This was the home of the illustrious Brocas family for over five hundred years. The boundaries of the estate have altered little since medieval times. It is a close neighbour to The Vyne and historically as important, if not more. Beaurepaire has evolved from a medieval deer park to parkland on a country gentleman’s estate to today’s ‘special landscape quality’. The house, gatepiers and pavilion are listed grade II. Other features include the medieval moat within which the modern house now stands, fishponds, an early C20 Arts and Crafts garden, early C20 well head, range of outbuildings, old garden walls, bridges and piers.
Beaurepaire is illustrated on a plan of the estate that was drawn up for Edward Savage (a family member) in 1613. It shows a house on a moated site with a Tudor façade and two corner blocks. It existed as little more than an ordinary manor house until 1738 when it was demolished and replaced by a much larger house of three storeys with battlements, corner towers and a spire topped by a weather vane. It remained the property of the Brocas family until 1870 when it was sold.
The gardens surrounding the house boast many specimen trees, formal lawns and herbaceous borders. A pagoda like structure (pavilion), north east of the house, is apparently the centrepiece of an early 20C Arts and Crafts garden with remaining stone flags, brick terraces and other associated structures.
Evolving from a medieval deer park, the estate became a country gentleman's residence with pleasure and productive kitchen gardens. The park land today is situated to the south of the house, around the fishponds. The original parkland to the east of the house is believed to have been ploughed to create arable land during WWII and is still farmed by the owners (2008).Throughout its history the management of the woodland and the sale and use of timber from the estate has been important. The park land beyond the moat has been expanded since the early nineteenth century with softwood and hardwood plantations. There is mature and recently planted woodland that has been commercially managed for a number of years. A blanket tree preservation order (2008) covers the estate (TPO 29).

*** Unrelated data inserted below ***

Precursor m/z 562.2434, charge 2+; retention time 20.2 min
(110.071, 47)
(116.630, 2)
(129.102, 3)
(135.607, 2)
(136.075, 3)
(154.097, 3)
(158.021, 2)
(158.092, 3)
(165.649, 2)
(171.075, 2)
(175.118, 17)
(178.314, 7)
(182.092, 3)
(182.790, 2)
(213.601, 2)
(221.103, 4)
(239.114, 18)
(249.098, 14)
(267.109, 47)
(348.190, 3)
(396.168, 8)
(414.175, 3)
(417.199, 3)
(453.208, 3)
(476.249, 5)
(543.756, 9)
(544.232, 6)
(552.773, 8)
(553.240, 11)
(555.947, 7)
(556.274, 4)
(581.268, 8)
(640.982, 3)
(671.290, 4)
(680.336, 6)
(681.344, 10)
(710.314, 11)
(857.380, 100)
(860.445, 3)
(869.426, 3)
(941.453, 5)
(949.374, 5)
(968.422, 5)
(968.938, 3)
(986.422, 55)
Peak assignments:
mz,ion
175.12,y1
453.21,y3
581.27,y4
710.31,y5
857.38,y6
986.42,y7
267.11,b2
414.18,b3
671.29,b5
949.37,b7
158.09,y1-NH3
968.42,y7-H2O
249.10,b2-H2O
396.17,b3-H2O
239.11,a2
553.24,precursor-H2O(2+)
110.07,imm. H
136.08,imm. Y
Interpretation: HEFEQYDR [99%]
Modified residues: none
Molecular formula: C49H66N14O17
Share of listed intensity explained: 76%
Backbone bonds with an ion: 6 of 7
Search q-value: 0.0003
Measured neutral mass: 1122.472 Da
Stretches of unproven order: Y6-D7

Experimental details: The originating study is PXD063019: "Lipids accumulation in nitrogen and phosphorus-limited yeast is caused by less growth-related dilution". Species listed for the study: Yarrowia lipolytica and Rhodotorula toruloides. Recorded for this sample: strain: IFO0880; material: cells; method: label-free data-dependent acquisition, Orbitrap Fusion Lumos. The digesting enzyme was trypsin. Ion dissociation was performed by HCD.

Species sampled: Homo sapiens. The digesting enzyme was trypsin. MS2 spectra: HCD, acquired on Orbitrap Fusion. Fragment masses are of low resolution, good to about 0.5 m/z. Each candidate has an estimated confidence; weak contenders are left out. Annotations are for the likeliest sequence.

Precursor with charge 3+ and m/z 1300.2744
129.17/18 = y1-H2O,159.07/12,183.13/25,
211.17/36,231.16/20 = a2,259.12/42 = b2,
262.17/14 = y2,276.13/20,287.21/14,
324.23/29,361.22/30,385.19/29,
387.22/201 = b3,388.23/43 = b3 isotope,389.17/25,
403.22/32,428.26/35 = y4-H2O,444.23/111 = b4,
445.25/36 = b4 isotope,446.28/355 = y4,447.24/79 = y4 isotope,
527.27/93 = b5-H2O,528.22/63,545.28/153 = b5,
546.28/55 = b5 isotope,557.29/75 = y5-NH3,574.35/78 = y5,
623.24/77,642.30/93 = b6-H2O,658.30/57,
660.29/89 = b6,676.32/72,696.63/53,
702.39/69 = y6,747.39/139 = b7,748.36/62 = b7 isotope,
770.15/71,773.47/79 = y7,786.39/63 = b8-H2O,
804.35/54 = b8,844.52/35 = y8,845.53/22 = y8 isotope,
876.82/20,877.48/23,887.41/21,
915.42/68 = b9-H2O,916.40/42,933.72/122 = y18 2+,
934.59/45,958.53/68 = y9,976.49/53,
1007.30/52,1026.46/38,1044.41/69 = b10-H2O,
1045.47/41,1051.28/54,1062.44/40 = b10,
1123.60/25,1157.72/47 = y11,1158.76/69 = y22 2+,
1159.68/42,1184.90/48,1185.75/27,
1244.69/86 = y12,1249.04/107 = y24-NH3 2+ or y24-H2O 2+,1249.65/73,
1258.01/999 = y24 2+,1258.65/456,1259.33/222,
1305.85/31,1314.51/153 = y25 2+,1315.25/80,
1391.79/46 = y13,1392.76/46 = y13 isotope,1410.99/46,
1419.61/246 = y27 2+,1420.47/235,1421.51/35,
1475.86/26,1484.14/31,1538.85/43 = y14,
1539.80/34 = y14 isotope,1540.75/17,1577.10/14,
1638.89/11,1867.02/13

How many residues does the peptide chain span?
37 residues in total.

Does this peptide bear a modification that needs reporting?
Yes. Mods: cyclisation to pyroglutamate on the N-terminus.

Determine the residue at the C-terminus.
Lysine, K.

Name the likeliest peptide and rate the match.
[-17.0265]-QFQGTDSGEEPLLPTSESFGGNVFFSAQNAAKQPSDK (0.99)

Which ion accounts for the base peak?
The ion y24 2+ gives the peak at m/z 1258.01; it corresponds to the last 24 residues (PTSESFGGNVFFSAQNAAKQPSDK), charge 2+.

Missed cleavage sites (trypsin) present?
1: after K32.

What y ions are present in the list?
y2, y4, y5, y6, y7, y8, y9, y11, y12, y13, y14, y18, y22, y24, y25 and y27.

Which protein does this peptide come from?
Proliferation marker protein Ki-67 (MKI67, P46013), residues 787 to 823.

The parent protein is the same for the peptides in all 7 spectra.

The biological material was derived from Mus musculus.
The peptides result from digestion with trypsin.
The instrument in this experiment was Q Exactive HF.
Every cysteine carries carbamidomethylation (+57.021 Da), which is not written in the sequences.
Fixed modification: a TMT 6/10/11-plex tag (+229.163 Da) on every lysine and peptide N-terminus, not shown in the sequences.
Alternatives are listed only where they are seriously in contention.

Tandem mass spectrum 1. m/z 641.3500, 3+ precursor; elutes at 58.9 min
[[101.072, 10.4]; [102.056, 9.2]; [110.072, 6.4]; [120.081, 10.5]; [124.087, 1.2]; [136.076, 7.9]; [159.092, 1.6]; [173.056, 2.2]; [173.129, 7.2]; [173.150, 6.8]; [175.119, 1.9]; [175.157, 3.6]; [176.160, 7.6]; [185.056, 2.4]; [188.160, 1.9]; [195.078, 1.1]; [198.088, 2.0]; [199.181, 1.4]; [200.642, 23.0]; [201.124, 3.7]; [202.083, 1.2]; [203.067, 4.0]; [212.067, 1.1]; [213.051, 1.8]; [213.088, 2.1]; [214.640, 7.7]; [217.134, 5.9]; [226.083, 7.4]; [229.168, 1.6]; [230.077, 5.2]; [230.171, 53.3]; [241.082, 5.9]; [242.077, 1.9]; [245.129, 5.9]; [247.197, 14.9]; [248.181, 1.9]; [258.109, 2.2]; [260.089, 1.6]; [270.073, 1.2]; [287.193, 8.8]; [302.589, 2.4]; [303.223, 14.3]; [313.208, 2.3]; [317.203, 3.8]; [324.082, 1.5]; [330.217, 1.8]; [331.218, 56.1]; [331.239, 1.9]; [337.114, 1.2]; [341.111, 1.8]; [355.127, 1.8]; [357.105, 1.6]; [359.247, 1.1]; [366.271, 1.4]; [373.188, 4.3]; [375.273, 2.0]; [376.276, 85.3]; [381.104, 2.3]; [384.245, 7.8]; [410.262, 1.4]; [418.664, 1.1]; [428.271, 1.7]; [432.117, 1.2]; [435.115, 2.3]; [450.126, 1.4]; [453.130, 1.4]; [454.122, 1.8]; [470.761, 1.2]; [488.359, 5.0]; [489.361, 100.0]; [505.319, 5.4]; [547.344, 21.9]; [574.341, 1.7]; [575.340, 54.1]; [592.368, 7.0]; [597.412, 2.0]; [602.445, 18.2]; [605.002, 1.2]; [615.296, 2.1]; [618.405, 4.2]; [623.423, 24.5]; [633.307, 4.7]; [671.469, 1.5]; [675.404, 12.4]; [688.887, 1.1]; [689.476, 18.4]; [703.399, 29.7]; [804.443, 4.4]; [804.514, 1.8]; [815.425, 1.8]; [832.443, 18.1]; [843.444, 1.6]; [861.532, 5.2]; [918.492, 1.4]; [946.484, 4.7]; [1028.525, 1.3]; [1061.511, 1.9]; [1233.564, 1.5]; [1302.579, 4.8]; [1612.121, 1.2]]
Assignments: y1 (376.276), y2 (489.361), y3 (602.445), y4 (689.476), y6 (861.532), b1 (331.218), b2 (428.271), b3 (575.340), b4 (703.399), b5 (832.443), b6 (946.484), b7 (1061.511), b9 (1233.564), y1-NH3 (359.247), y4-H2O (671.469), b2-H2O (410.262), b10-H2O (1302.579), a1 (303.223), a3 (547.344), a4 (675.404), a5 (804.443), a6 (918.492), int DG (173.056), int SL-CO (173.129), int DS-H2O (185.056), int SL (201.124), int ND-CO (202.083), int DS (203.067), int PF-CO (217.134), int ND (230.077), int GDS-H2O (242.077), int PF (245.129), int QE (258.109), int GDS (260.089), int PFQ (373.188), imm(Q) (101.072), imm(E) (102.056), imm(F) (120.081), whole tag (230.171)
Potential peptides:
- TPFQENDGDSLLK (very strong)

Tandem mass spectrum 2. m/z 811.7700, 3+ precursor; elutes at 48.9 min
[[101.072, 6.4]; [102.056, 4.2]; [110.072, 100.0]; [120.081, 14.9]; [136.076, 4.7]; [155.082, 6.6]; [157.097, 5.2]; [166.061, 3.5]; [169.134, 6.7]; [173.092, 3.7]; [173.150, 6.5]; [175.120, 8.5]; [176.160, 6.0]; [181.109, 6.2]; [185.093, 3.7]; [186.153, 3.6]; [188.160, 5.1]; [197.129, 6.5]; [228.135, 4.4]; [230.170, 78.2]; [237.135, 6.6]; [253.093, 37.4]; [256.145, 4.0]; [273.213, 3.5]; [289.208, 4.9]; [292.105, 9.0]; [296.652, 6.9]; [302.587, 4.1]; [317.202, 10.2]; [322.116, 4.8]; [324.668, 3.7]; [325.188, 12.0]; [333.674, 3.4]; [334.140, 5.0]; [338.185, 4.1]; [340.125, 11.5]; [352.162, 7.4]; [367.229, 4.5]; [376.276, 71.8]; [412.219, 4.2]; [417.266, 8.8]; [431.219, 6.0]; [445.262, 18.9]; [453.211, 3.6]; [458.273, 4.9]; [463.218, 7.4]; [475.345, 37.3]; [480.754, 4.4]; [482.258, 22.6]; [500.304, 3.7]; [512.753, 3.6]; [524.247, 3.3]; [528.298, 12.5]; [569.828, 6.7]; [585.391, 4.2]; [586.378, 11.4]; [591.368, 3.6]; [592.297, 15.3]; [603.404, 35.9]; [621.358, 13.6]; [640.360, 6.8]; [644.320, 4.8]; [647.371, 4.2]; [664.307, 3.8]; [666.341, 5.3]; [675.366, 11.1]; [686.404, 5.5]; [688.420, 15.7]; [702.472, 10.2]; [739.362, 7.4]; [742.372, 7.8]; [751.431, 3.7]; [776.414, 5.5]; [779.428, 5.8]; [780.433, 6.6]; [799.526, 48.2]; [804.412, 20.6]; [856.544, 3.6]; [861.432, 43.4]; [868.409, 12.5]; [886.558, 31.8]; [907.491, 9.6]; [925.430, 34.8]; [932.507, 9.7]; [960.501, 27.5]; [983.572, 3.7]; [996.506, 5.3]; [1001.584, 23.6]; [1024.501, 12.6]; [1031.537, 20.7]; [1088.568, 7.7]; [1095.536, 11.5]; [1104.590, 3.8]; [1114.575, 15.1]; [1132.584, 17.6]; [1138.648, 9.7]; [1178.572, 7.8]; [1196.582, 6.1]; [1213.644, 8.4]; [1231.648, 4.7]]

The estate was sold in 2001/2 into divided ownership. House parkland and large part of the farm land in single ownership (2008). House, gardens and parkland (c. 246 acres) for sale (2013).
HGT Research: March 2004
Updated, 2008, 2013
Detailed description contributed by Hampshire Gardens Trust 15/04/2015
- Sherborne St.
Beaurepaire stands on the site of a medieval manor house enclosed by an ancient moat. In 1353 the then dilapidated house and small run down estate were sold to Master Bernard de Brocas, a Gascon cleric, who in turn settled the manor upon his nephew, Sir Bernard Brocas, Master of the Royal Buckhounds. His descendants held it for over five hundred years.
In 1369 Edward III gave permission to enclose Beaurepaire Park, a privilege followed by a charter of 1388 granting Sir Bernard licence to enlarge it by adding 100 acres of land and wood in Bramley, Sherborne St. John and Monk Sherborne.
Beaurepaire is illustrated on a plan of the estate that was drawn up for Edward Savage (a family member) in 1613. It shows a house on a moated site with a Tudor façade and two corner blocks. Entrance is by a single bridge from the house across the south side of the moat, and, beyond it, a stable yard. East of the house was a large extent of parkland.Beaurepaire existed as little more than an ordinary manor house until 1738 when it was demolished and replaced by a much larger house of three storeys with battlements, corner towers and a spire topped by a weather vane. It remained the property of the Brocas family until 1870 when it was sold. Beaurepaire has since had a number of owners. Fire damaged the manor house in 1941 and then again in 1950. The fire in 1941 completely destroyed the main house, leaving only the 18th century Tudor style servants wing to the north that is the body of the current house. In the 1960s the well-known architect, Colonel Tom Bird added a Tudor-style tower to the existing building, and in doing so converted the servants wing into the house that it is today. It would be wrong to say that the building was "replaced" - it was merely brought back into use by the addition of the tower. The area occupied by the larger, main house has not been rebuilt or replaced.
Detailed history contributed by Hampshire Gardens Trust 15/04/2015
Hampshire Gardens Trust